“Every child is an artist. The problem is how to remain an artist when we grow up.” – Pablo Picasso
Another post from PVP’s awesome Education Director, Jacie Feinberg.
As we embark upon this month’s all about Famous Artists, this Picasso quote makes me reflect on how our perception of art evolves as we move from childhood to adulthood. I definitely considered myself an artisté as a young child and even had my grandmother teach me how to paint landscapes (a la “Paint Nite” style these days that we see popping up all over the place) when she would come for her yearly visits. Nowadays, I would never consider just sitting down and drawing or painting for myself. You’re more likely to see me singing karaoke or going to a great concert these days! 🙂 Yes, we all have our talents and skills, but how do we maintain our connection to our creative side as adults? I’m a huge fan of Howard Gardner and his theory on multiple intelligences – he has a great quote: “It’s not how smart you are that matters, what really counts is HOW you are smart.” But even though you may be stronger in your Linguistic Intelligence over your Visual/Spatial Intelligence, you can still find your inner child again with your OWN children by encouraging them to experience open ended art.
There is a huge difference between process oriented (a.k.a. open ended) art and product oriented art. I’m sure you can easily see the difference here…
With Process-Oriented Art…
- The children can make it anyway they want without a model in front of them.
- We look at the experience the children will have, and not just the outcome.
- The children are given the supplies and they use their own thinking and problem solving skills to create something uniquely their own.
- What they learn doing the activity is more important than what it look like in the end.
And with Product-Oriented Art…
- Product Oriented Art has an outcome where they will all look like the model.
- The reason behind a product based activity is not to explore the art medium for what it is, but to color a frog green, or to make a ladybug or to learn a different type of skill (i.e. following directions, cutting a line, or for a cognitive outcome).
- The expectation is to do the same thing and all have the same results while following the directions of the adult.
Both of these art creations have a different goal. Here at Pine Village we strive to give the children as many process-oriented art activities as we can on a daily basis. You will sometimes see a product oriented activity in your child’s portfolio – but if you look at the actual Learning Guideline as to what the goal was, then you will see that the intention behind it may be completely different from The Visual Arts category. The goal of course is to give the children as many rich experiences as possible while immersed in español!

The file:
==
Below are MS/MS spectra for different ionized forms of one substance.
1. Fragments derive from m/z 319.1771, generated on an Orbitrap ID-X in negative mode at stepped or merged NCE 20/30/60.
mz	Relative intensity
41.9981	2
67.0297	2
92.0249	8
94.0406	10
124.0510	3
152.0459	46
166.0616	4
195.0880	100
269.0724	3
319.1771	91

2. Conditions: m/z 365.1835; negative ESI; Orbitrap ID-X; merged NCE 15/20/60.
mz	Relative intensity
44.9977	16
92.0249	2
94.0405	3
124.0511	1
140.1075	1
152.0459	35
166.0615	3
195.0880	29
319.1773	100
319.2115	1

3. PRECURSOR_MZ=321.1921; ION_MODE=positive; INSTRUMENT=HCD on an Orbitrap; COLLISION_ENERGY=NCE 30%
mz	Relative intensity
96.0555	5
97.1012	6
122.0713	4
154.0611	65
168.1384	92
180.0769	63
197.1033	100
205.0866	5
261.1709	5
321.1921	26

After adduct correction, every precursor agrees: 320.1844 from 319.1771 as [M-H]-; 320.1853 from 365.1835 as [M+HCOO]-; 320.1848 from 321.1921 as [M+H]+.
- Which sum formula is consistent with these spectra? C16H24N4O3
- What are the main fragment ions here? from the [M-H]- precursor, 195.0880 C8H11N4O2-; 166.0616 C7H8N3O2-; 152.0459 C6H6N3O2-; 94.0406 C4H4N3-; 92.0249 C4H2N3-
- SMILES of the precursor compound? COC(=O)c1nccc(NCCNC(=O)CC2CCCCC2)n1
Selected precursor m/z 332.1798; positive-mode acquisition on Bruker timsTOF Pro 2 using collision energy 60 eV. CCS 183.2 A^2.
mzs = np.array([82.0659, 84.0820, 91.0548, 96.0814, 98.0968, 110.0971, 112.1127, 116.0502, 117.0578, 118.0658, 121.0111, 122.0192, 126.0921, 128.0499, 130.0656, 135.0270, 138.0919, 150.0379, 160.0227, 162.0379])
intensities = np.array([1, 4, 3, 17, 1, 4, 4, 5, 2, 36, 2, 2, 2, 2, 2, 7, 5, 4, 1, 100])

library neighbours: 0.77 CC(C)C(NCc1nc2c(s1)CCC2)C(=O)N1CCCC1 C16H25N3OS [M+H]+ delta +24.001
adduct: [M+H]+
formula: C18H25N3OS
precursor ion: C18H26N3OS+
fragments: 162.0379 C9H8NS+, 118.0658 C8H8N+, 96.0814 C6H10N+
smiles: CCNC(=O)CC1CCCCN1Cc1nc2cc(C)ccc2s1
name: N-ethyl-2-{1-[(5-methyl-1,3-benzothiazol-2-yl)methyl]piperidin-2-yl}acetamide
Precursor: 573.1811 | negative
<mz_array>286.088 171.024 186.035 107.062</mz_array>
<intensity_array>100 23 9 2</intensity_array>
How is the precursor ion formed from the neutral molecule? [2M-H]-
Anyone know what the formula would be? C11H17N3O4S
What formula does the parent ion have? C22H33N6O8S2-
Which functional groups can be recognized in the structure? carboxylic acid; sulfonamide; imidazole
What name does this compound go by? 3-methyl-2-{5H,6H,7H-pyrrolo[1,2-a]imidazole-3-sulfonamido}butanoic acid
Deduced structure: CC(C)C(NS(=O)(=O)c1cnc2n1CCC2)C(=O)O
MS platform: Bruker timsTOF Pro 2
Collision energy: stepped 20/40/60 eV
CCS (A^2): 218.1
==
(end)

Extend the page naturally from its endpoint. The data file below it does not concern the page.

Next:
Last year I designed an open-ended art workshop for parents in the South End and we had a fabulous time engaging in hands on art activities that would be fun to do at home as well!! As I was putting my presentation together, I looked at the curricular goals from the Department of Early Education and Care (EEC) for Visual Arts and all of the action words are “EXPLORES” “EXPERIMENTS”, “CREATES” for both toddlers and preschoolers. It really is a testament to what we value here as early childhood educators to giving the children an opportunity to explore, experiment and create.
HOW TO TALK TO CHILDREN ABOUT ART:
- Resist the urge to say, “What is it?” Instead say, “Tell me about it” or, “You must be so proud of yourself!”
- Give meaningful feedback instead of just saying how “beautiful” the art is or freely complimenting them.
- Talk about texture, color, shape and the experience: BE SPECIFIC
- “I see circles in your picture”
- “You filled up the whole paper”
- “Do you have a story you would like to tell me about your picture?”
- “You used red, yellow and blue in your picture”
Something fun to try at home!
Here’s an open ended art activity that you can try at home that is a self-portrait inspired by famous artist, Frida Kahlo!
When thinking of painting, we more often than not think of putting paint on a paintbrush and using construction paper. Well here is a creative idea to encourage your budding artists to have fun on a different painting surface!
Put out fingerpaint and a mirror (I’ve used hand mirrors from the Dollar store – but you can also do over the door mirrors and lay them flat on the table) and let the children create, explore and experiment with the texture of the paint! If they want to draw a self-portrait and be done, then that’s okay. If they want to mix all of the colors together, then that’s okay too! If they would like to save their art when they are done with the mirror painting, encourage them to do prints by laying some paper gently on top! The most important tip though is to HAVE FUN!
I love the open ended art process! This aspect is something that Pine VIllage stands out in. I visit many preschools as a yoga specialist and see the product oriented art all over the walls. Every one looks the same. Although there are curricular goals attained, I believe in the open ended side for supporting a child’s inner imagination and creative spirit. (and often math and science can be learned by the latter approach, naturally!!!) Similarly, when I ask toddlers and preschoolers to create a yoga pose, I try to pose questions to hear their dialogue about the pose rather than “What is that?” which can feel entrapping. I am a big fan of this article. Way to go Jacie and Pine Village
Thank you, Lara!